Whether you’re into Big Brother or you keep up with the Kardashians, many people spend numerous hours each week watching reality television shows. And if you dare tell them what happens before they watch the next one, all hell just might break loose.
There are not many benefits to spending an entire day watching back-to-back episodes of a certain program. It’s an obvious waste of time as you procrastinate from studying and normal life.
Characters in these shows largely serve one of two purposes.
First, they represent an ideal. Their lives look fascinating and different from ours. Take Lauren Conrad for example. While on The Hills, Conrad managed to hardly move all day — often getting pedicures or lounging by the pool — but ate out for all her meals and still managed to show up looking like a fox at unreal beach parties. Seriously, who lives like that?
Of course my grade nine self followed those ladies from The Hills to The City, meanwhile hoping that someone would approach me to feature my life in something similar. I’m still waiting for The Prairies to take flight, starring yours truly.
Secondly, reality TV characters serve as a form of amusement to be laughed at and judged. Sure, you might be broke and failing all your classes, but at least you’re not Snooki. But whether Snooki is pregnant or her new book sucks is totally irrelevant because you’re still broke and you’re still failing your classes.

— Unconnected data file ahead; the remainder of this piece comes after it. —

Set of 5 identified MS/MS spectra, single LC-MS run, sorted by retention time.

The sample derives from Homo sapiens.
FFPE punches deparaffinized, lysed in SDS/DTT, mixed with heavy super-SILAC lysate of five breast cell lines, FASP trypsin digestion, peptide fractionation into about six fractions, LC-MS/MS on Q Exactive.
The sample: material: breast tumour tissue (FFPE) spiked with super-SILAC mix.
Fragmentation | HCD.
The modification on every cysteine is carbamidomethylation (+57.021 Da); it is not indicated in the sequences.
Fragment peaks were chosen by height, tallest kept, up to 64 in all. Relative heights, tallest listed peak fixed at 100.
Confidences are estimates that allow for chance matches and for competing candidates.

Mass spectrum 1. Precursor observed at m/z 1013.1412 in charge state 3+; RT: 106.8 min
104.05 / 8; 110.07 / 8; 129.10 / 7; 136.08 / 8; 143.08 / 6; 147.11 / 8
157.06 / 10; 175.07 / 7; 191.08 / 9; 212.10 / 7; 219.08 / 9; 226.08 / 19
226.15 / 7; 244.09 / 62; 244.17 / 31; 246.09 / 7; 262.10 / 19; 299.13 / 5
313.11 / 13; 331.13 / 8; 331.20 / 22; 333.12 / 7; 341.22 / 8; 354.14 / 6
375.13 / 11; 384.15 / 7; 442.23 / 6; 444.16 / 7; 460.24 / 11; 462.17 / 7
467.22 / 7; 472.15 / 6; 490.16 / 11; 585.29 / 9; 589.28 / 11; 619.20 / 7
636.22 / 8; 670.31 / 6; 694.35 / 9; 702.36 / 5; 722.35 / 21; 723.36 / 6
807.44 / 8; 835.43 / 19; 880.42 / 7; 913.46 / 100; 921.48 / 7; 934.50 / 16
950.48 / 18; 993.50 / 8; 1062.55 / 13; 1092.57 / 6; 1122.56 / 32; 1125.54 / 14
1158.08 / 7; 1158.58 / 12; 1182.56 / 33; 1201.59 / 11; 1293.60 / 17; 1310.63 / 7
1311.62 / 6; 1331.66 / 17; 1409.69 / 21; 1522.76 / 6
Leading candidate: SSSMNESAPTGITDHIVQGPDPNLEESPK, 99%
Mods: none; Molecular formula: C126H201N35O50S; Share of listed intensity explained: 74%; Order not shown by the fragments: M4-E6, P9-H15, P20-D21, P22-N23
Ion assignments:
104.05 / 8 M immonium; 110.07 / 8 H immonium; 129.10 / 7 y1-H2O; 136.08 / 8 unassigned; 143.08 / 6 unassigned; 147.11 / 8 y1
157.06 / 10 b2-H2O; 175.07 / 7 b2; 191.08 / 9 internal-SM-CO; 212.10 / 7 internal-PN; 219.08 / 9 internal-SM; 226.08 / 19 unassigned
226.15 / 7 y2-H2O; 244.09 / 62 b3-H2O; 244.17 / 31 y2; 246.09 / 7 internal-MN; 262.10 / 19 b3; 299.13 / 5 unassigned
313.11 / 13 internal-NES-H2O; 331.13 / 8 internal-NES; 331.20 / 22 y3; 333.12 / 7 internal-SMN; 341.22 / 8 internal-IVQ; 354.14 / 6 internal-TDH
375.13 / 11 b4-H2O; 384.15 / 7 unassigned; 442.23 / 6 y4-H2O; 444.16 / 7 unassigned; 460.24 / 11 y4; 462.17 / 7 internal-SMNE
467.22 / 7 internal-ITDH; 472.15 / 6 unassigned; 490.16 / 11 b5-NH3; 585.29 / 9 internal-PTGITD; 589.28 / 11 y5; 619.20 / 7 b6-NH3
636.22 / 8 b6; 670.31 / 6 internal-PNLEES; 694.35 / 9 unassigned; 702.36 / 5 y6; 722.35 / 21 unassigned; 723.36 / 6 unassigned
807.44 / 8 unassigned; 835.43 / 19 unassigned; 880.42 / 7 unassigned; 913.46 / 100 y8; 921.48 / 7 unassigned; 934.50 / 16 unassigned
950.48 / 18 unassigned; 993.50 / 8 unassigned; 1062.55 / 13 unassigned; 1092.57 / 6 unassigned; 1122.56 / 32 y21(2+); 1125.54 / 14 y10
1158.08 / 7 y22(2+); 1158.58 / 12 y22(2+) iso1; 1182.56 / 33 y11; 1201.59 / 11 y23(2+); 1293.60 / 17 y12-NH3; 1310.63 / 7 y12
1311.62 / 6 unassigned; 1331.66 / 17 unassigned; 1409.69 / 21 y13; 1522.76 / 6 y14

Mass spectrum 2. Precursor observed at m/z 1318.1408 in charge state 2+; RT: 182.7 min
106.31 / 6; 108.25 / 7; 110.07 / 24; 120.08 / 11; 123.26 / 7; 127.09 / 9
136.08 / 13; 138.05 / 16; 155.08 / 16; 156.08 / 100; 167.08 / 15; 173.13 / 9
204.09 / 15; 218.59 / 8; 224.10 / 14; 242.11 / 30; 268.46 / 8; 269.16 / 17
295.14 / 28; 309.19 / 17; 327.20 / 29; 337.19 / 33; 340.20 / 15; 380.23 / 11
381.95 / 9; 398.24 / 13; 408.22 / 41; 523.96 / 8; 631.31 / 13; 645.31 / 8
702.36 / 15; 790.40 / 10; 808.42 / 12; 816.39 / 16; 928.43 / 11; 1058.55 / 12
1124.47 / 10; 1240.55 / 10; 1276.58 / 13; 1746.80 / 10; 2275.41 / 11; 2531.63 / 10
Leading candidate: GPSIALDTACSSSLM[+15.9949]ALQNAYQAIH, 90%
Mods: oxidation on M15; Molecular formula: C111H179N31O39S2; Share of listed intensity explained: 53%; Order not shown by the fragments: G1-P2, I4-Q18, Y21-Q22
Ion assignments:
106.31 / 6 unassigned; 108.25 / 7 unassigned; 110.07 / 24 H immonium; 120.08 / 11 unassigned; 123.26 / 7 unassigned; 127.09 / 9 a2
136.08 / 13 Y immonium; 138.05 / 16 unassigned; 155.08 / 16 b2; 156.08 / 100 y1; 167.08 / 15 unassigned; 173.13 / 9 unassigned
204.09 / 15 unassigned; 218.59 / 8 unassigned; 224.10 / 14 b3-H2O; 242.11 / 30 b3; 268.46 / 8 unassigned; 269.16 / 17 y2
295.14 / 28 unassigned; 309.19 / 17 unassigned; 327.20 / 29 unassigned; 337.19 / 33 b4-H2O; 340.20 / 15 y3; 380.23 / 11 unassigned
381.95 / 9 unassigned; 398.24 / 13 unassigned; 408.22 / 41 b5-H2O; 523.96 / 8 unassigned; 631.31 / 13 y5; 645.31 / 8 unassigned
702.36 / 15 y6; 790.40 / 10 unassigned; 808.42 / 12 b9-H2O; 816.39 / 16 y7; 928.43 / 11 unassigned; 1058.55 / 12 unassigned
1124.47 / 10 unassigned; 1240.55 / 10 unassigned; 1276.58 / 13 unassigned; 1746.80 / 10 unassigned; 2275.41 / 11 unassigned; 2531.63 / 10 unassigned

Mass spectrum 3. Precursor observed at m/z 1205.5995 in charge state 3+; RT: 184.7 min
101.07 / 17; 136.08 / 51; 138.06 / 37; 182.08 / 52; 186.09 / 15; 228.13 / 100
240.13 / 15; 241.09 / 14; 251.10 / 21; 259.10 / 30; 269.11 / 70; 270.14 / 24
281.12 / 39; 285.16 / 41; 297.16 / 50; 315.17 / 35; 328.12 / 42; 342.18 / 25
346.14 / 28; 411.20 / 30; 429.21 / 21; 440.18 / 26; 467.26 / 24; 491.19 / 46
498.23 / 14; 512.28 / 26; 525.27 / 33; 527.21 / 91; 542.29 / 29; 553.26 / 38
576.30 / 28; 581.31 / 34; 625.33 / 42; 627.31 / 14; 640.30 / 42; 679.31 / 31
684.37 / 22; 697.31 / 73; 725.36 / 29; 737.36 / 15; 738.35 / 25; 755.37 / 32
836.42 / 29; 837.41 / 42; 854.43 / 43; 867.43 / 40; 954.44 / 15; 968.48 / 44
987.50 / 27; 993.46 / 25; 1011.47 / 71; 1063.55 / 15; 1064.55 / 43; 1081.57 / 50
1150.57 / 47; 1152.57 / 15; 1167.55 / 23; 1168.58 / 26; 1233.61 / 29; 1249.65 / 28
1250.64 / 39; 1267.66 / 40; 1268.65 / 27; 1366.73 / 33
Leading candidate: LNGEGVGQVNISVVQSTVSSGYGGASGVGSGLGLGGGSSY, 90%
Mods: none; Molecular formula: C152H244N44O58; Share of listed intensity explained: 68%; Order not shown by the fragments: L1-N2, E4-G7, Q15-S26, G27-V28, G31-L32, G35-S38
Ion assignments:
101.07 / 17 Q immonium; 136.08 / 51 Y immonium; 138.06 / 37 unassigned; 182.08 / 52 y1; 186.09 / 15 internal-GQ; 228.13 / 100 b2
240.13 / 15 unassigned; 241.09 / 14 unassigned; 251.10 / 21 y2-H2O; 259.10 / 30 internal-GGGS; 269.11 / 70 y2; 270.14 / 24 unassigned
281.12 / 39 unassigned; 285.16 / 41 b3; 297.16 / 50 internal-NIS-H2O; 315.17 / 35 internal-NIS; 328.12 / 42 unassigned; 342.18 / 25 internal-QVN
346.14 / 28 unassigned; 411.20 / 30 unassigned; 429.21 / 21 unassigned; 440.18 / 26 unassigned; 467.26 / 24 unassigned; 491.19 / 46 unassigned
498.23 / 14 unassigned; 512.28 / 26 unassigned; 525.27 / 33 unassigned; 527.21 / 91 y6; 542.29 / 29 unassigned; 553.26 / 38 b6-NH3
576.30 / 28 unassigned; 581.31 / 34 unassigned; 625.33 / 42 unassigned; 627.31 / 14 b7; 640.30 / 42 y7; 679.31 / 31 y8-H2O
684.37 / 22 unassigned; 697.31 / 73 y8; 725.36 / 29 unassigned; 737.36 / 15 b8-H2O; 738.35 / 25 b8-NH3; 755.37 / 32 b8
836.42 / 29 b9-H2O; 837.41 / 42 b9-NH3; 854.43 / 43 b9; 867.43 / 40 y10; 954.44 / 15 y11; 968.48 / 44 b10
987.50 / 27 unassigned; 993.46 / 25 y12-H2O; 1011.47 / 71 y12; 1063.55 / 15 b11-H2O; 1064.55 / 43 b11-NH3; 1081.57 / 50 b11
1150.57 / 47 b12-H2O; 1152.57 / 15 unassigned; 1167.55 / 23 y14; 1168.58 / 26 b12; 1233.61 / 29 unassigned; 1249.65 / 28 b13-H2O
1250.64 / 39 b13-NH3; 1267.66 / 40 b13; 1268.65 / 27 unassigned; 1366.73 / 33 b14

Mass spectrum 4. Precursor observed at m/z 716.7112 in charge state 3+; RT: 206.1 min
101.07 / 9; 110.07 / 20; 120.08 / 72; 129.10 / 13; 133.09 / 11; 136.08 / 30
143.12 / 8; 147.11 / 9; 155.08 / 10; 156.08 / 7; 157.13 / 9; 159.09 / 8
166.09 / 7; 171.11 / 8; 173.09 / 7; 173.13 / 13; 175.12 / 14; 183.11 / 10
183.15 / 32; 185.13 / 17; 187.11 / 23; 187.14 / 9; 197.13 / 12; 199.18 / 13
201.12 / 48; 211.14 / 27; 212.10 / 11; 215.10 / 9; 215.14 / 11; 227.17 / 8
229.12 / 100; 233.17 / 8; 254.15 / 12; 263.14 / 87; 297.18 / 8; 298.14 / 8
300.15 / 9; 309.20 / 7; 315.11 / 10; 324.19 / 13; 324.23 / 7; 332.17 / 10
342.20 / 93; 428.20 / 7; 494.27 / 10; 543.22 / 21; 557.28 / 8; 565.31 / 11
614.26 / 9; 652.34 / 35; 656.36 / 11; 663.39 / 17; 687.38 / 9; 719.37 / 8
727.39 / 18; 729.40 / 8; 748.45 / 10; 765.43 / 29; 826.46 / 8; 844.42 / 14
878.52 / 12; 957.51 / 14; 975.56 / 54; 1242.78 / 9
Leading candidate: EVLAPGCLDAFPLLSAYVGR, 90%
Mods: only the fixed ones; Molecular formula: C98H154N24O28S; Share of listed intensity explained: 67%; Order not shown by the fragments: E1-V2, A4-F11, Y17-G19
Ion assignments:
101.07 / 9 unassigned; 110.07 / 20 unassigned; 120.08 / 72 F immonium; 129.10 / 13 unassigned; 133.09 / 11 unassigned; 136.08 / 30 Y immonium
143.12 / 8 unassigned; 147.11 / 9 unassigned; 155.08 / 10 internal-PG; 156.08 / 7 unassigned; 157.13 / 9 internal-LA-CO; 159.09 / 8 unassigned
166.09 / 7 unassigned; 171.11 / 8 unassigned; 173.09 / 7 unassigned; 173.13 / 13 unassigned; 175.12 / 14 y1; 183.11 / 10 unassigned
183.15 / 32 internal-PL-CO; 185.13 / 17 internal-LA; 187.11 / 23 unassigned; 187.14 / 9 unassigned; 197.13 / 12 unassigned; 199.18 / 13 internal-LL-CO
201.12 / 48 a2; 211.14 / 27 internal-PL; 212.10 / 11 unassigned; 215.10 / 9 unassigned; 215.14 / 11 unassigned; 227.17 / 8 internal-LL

Then there’s more family-centered reality TV. Sister Wives, Cake Boss or 19 Kids and Counting would all fall into this category. However, even these shows can go terribly wrong. Remember John & Kate Plus Eight? Yeah, mostly just Kate nowadays. The marriage unfortunately imploded on television, effectively tearing the family apart for a while.
What about Toddlers and Tiaras? They may look cute, but what kind of society is this that we sit at home watching six-year-olds get spray tans and compete to see who looks better. They’re six years old; who cares?
Reality TV is rarely about promoting social justice, good morals or kindness. Instead people are applauded, judged or mocked at for acts of violence, lying, cheating, vulgarity and excessive materialism — all the while setting awful examples for viewers of all ages. There seems to be no limit to how far is too far.
In effect, I think reality TV helps viewers to temporarily walk away from their own realities. Watching somebody else experience life — the good, the bad and the ugly — is generally pretty amusing and serves as great gossip. But it definitely doesn’t teach anyone anything worth learning. I really think there can be a better method of unwinding or amusing ourselves.
Reality television is fundamentally a massive waste of time that could be better used. Most viewers know this yet choose to engage anyway. But spending spare time watching series after series won’t get you more friends, make you smarter, help you in school and it definitely won’t improve your character as a human being.
So yes, count your blessings that you’re not Snooki. But don’t blame her if you’re looking to improve the quality of your life.
The next time you decide to hibernate in your bed with a reality TV show, maybe reconsider. My guess is that there are several other things that you could use that time towards. Rather than watching someone else’s life, try spending more time engaging in your own.
Photo: Show Still